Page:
But then I wonder .. how does war get started? Surely people don't just wake up one day and decide "today is a good day to go to war." There's a lot of anger, frustration, righteousness, and intolerance in war, and all that doesn't just happen. It builds up. And it builds up in a lot of people on either side of any issue.

None of us is innocent when it comes to war, no matter how much we'd like to think that we are. We want to think that we are "above" such things, that if the world were ours to design (and it is ;)) that we'd never choose war as a way of being.

Then I think about my own life, and how intolerant I can be when someone disagrees with me about something that I feel strongly about. Like injustice from corporations. While I've gained a lot of tolerance over the years, I still I get really agitated, upset, and even angry at certain "injustices" that I see in the way corporations treat people, especially when it affects me directly. When that anger about how they treat me/us over takes me (and it does) I just want to scream. While I'm in this state, whoever is on the other side of the phone conversation runs the risk of being the target of my anger, and sometimes even my rage.

In metaphysical terms, we call outbursts like that "spewing energy", and spewing energy is the first step towards .. you guessed it .. towards war. Because intolerance escalates - I want you to behave differently so that I don't have to deal with the discomfort of my anger, and you (obviously and for good reason) don't want to appease me at the expense of your own comfort. One thing leads to another, and before you know it, an individual war is started. As that anger builds over time, more intolerance is created, and eventually, somewhere down the road, global war is started.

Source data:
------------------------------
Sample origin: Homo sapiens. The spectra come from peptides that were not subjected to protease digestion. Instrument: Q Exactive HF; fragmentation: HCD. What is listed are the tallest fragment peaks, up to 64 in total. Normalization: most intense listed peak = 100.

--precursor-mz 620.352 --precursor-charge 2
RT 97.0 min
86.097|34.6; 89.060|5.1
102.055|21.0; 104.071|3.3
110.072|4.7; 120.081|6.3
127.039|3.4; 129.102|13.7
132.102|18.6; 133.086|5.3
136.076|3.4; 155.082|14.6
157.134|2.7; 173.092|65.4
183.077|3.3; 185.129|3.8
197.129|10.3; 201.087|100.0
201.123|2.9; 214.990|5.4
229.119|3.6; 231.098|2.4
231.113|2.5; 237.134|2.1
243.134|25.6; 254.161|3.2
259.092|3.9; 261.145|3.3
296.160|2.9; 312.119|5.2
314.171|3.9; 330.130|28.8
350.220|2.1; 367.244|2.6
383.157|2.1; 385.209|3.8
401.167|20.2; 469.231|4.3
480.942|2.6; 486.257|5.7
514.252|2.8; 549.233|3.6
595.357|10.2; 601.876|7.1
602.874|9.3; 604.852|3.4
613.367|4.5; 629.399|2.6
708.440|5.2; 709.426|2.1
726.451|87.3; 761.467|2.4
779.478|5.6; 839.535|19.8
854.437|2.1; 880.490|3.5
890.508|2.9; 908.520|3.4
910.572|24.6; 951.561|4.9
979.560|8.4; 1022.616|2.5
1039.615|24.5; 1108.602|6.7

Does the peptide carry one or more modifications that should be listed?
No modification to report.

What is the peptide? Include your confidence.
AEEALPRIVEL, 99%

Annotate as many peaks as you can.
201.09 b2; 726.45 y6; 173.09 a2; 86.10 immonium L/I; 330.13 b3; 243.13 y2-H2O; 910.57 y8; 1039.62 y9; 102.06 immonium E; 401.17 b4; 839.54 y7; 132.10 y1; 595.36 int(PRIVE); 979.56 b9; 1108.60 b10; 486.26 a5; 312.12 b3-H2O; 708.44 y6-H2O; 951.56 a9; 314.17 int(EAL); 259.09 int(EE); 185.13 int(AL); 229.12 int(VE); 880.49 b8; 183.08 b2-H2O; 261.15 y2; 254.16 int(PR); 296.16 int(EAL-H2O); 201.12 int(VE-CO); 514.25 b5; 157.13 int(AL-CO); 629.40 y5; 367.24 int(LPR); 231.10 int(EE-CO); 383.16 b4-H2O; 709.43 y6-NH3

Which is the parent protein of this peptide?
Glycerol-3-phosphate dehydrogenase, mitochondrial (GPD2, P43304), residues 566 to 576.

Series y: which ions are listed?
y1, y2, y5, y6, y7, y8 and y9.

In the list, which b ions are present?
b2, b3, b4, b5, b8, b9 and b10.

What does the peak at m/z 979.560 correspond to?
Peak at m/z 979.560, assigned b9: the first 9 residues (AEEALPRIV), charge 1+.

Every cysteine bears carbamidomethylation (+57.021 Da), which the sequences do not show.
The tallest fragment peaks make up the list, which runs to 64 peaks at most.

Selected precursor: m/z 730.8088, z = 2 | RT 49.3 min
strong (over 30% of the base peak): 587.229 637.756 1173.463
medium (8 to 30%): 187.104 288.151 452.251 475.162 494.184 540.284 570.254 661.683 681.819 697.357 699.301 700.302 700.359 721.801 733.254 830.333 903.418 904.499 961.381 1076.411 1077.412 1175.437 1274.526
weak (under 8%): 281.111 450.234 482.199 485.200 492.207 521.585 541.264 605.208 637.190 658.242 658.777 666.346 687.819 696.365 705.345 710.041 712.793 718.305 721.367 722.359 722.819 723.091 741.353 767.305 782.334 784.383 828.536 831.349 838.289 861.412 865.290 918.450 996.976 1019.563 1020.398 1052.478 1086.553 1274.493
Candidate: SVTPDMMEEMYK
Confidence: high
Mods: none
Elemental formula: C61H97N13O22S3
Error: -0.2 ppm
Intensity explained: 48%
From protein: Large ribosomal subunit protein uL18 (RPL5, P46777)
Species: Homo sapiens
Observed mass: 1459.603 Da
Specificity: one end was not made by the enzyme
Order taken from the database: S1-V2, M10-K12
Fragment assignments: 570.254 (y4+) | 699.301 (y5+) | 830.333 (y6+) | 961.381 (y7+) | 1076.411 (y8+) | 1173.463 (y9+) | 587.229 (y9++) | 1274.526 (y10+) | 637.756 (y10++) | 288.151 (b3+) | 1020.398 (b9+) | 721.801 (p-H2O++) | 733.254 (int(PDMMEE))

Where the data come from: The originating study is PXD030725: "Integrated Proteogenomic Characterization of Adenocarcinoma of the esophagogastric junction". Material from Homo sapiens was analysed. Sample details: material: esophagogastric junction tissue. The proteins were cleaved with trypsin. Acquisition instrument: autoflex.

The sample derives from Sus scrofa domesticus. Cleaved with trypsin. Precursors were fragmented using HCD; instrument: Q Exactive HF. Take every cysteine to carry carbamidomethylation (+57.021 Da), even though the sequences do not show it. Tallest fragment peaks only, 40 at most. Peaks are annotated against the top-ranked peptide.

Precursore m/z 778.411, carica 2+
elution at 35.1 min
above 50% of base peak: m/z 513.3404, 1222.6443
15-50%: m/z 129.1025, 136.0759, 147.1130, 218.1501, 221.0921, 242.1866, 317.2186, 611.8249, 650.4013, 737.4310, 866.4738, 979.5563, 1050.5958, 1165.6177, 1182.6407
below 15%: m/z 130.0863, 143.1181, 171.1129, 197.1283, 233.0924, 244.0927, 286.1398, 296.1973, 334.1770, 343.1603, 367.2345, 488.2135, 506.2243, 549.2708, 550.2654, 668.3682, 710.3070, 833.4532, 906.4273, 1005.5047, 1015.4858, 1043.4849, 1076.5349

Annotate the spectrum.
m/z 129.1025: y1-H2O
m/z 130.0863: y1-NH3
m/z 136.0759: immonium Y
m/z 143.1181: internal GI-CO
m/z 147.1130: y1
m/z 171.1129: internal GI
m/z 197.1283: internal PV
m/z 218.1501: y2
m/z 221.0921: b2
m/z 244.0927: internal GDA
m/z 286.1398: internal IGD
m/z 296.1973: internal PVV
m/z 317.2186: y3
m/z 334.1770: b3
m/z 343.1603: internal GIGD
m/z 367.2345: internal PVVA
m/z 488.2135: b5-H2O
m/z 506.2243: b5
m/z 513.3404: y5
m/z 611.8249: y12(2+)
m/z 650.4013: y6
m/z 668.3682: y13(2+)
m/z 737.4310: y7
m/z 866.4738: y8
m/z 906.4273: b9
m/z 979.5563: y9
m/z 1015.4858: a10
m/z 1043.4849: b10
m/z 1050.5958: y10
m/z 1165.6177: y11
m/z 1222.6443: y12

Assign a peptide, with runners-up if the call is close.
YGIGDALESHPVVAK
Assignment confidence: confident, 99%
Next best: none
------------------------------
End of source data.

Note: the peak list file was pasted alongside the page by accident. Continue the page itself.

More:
It really starts that simply; it starts with each one of us. So the next time we feel good about how we are against war by being FOR peace, think about those little intolerances that still exist in us personally. Because that's where the real march toward peace comes from, it comes from within. It comes from realizing that our little intolerances build and build and build until war is the only possible "solution." When we set aside or diffuse our own intolerance - for anything and everything - then we will truly be a peaceful, war-free, society.

How do we set aside our own intolerances? First, by realizing that the intolerances that we see in the world, either our personal world or the global world, aren't about "others". That external representation is actually how we feel about ourselves, internally.

So the next time you feel intolerance rising, or any extreme negative emotion, ask yourself this "what is it about this experience that I don't like or can't accept about myself?" The solution, no matter what answer you get, is to love that aspect of yourself, and to keep loving it until it can accept that love unto itself. Because loving yourself, at all times and in all situations, is the true and only path to a peaceful life, a peaceful community, and ultimately, a peaceful world.